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Author:Luttmer, Erzo G. J. 

Working Paper
Dynamic Urn-Ball Discovery

Under certain assumptions, monopolistic competition with CES preferences is efficient, as first discovered by Dixit and Stiglitz. One assumption, invariably left implicit, is that there are, at any given point in time, no bounds on the number of products that can be discovered. But square wheels do not work, and round wheels keep getting rediscovered. Giving away patents to entrepreneurs who happen to be the first to discover a product generates an inefficiently large amount of variety. The stock of undiscovered products is a commons that can attract too many discovery attempts. Perpetual ...
Working Papers , Paper 789

Working Paper
Technology diffusion and growth

Suppose firms are subject to decreasing returns and permanent idiosyncratic productivity shocks. Suppose also firms can only stay in business by continuously paying a fixed cost. New firms can enter. Firms with a history of relatively good productivity shocks tend to survive and others are forced to exit. This paper identifies assumptions about entry that guarantee a stationary firm size distribution and lead to balanced growth. The range of technology diffusion mechanisms that can be considered is greatly expanded relative to previous work. High entry costs slow down the selection process ...
Working Papers , Paper 672

Working Paper
Slow convergence in economies with firm heterogeneity

This paper presents a simple formula that relates the tail index of the firm size distribution to the aggregate speed with which an economy converges to its balanced growth path. The fact that there are so many firms in the right tail implies that aggregate shocks that permanently destroy employment among incumbent firms, rather than cause these firms to scale back temporarily, are followed by slow recoveries. This is true despite the existence of many rapidly growing firms.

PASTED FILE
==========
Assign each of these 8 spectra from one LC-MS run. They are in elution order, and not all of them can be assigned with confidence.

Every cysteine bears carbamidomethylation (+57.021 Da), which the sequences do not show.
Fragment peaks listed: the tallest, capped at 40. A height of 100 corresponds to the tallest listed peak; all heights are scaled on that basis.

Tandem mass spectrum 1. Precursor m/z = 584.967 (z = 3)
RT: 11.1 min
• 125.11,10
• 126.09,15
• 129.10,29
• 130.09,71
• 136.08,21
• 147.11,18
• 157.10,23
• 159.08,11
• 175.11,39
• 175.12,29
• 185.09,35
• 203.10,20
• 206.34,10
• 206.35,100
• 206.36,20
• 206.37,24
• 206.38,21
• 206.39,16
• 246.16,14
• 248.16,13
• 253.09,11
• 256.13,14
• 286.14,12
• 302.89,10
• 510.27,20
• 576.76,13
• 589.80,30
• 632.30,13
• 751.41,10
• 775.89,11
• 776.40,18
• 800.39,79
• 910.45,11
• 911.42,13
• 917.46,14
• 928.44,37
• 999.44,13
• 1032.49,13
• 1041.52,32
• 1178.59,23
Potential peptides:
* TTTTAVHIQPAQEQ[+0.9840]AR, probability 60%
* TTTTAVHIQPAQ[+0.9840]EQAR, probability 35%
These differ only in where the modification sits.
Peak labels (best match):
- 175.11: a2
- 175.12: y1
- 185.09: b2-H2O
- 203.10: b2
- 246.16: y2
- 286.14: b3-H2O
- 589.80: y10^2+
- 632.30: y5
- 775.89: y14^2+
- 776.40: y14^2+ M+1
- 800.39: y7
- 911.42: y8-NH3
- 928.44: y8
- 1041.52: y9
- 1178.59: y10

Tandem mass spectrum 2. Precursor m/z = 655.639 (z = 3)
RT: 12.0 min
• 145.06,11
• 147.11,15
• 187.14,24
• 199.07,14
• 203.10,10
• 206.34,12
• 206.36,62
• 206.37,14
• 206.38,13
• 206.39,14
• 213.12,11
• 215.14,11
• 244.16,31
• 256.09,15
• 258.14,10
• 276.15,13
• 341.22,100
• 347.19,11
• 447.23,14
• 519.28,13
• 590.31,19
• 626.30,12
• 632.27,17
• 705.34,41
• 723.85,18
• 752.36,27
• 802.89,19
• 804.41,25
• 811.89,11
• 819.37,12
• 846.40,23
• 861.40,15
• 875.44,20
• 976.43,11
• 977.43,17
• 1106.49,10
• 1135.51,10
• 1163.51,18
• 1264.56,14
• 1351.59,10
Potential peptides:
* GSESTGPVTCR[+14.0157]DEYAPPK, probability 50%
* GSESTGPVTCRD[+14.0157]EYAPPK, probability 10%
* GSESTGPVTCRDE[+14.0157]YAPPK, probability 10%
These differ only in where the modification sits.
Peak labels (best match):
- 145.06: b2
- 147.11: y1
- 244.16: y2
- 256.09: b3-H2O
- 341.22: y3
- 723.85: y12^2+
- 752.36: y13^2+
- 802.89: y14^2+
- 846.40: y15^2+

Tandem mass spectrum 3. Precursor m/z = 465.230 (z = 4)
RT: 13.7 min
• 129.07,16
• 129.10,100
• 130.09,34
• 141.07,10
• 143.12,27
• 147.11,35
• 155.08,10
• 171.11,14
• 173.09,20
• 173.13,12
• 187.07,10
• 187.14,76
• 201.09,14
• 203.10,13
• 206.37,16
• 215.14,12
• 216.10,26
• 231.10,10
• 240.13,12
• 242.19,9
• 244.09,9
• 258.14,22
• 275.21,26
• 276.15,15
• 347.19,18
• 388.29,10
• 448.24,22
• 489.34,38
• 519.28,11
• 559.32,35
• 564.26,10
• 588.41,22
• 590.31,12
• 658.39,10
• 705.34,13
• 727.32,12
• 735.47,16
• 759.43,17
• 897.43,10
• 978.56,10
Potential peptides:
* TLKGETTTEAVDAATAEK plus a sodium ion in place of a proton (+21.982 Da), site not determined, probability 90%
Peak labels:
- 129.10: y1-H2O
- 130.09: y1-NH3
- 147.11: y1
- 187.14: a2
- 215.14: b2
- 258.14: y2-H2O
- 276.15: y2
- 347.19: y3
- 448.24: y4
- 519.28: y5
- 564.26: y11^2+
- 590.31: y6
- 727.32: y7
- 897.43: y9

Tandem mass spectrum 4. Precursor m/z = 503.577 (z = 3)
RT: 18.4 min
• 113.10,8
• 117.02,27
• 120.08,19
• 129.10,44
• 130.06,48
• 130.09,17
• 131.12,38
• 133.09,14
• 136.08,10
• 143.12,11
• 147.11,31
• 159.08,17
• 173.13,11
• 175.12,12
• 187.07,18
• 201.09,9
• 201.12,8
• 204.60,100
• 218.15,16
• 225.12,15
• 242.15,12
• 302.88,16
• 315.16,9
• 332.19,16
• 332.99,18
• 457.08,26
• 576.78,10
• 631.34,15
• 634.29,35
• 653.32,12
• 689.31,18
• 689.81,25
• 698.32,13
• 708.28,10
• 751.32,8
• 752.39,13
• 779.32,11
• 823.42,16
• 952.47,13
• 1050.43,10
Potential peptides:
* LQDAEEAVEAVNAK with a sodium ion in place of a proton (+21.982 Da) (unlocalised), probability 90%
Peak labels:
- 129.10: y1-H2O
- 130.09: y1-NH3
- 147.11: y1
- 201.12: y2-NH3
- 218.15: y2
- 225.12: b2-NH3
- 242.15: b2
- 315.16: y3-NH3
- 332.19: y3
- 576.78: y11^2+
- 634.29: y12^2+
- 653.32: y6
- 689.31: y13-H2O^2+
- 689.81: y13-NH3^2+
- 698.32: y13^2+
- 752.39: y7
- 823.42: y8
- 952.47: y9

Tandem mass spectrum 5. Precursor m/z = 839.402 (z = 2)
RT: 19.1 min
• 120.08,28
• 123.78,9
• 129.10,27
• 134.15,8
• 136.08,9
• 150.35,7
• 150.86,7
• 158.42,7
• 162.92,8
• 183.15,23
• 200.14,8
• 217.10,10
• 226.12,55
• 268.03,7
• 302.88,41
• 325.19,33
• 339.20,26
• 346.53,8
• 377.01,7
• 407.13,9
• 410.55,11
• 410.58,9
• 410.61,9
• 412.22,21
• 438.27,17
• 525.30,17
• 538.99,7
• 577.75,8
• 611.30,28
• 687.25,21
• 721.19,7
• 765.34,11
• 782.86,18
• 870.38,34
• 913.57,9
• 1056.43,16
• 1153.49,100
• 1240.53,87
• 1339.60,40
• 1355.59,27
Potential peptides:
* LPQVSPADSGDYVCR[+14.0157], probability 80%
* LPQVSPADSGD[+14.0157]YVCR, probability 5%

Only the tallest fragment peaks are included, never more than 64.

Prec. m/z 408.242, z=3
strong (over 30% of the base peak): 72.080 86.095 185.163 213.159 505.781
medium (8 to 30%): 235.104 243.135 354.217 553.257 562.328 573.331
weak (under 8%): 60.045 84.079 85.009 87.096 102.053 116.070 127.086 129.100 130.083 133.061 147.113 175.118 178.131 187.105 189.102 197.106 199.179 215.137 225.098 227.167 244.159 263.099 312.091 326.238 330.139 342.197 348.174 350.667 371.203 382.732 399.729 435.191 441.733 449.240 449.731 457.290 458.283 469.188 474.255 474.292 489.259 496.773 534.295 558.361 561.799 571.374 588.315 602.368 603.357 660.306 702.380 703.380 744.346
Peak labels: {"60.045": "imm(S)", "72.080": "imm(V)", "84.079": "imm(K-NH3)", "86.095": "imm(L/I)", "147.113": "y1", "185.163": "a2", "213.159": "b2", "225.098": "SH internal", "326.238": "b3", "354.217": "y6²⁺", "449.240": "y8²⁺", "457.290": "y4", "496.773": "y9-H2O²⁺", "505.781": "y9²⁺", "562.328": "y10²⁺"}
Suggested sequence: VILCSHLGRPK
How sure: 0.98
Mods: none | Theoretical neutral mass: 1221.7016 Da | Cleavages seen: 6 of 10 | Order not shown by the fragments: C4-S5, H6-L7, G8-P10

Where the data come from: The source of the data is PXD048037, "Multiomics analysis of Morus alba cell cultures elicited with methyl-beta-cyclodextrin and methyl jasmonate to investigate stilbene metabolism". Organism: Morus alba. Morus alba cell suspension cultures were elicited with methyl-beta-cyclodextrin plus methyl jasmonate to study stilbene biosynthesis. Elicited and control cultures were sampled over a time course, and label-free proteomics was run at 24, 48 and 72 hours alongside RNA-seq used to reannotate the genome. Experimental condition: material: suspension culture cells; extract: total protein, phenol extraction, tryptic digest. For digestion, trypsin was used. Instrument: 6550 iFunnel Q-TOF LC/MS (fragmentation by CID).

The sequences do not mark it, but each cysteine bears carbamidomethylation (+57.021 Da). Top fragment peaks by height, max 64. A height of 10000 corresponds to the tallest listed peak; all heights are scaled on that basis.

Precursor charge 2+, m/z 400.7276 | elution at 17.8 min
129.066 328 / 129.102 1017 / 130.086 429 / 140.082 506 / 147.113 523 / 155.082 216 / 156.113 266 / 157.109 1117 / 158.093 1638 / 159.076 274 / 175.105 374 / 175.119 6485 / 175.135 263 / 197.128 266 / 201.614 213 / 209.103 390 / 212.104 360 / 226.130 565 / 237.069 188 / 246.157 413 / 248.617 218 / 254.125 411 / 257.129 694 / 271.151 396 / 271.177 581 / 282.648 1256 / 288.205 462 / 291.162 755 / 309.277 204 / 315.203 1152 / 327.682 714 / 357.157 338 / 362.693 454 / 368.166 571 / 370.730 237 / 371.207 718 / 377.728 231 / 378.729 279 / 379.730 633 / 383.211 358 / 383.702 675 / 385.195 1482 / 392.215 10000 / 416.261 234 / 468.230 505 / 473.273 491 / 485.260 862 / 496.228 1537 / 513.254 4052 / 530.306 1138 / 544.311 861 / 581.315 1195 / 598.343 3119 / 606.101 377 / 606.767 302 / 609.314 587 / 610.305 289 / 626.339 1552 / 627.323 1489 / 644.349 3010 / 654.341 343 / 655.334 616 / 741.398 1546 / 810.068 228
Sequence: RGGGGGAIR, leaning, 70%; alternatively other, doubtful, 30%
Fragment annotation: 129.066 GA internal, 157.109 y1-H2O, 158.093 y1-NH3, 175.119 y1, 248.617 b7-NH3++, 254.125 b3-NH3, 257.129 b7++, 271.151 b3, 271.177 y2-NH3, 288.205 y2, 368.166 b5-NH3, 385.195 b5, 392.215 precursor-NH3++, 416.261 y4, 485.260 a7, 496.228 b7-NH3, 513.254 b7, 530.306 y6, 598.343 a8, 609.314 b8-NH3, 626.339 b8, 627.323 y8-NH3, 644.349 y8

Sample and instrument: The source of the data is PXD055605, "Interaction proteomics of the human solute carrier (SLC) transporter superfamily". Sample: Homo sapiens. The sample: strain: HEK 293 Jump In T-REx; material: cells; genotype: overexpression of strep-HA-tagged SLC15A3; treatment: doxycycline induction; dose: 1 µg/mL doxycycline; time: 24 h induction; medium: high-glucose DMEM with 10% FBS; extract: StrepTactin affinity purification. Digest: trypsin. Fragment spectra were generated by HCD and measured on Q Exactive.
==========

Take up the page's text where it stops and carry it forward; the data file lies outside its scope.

Working Papers , Paper 696

An Assignment Model of Knowledge Diffusion and Income Inequality

Randomness in individual discovery disperses productivities, whereas learning from others keeps productivities together. Long-run growth and persistent earnings inequality emerge when these two mechanisms for knowledge accumulation are combined. This paper considers an economy in which those with more useful knowledge can teach others, with competitive markets assigning students to teachers. In equilibrium, students with an ability to learn quickly are assigned to teachers with the most productive knowledge. This sorting on ability implies large differences in earnings distributions ...
Staff Report , Paper 509

Working Paper
Four Models of Knowledge Diffusion and Growth

This paper describes how long-run growth emerges in four closely related models that combine individual discovery with some form of social learning. In a large economy, there is a continuum of long-run growth rates and associated stationary distributions when it is possible to learn from individuals in the right tail of the productivity distribution. What happens in the long run depends on initial conditions. Two distinct literatures, one on reaction-diffusion equations, and another on quasi-stationary distributions suggest a unique long-run outcome when the initial productivity distribution ...
Working Papers , Paper 724

Working Paper
Eventually, noise and imitation implies balanced growth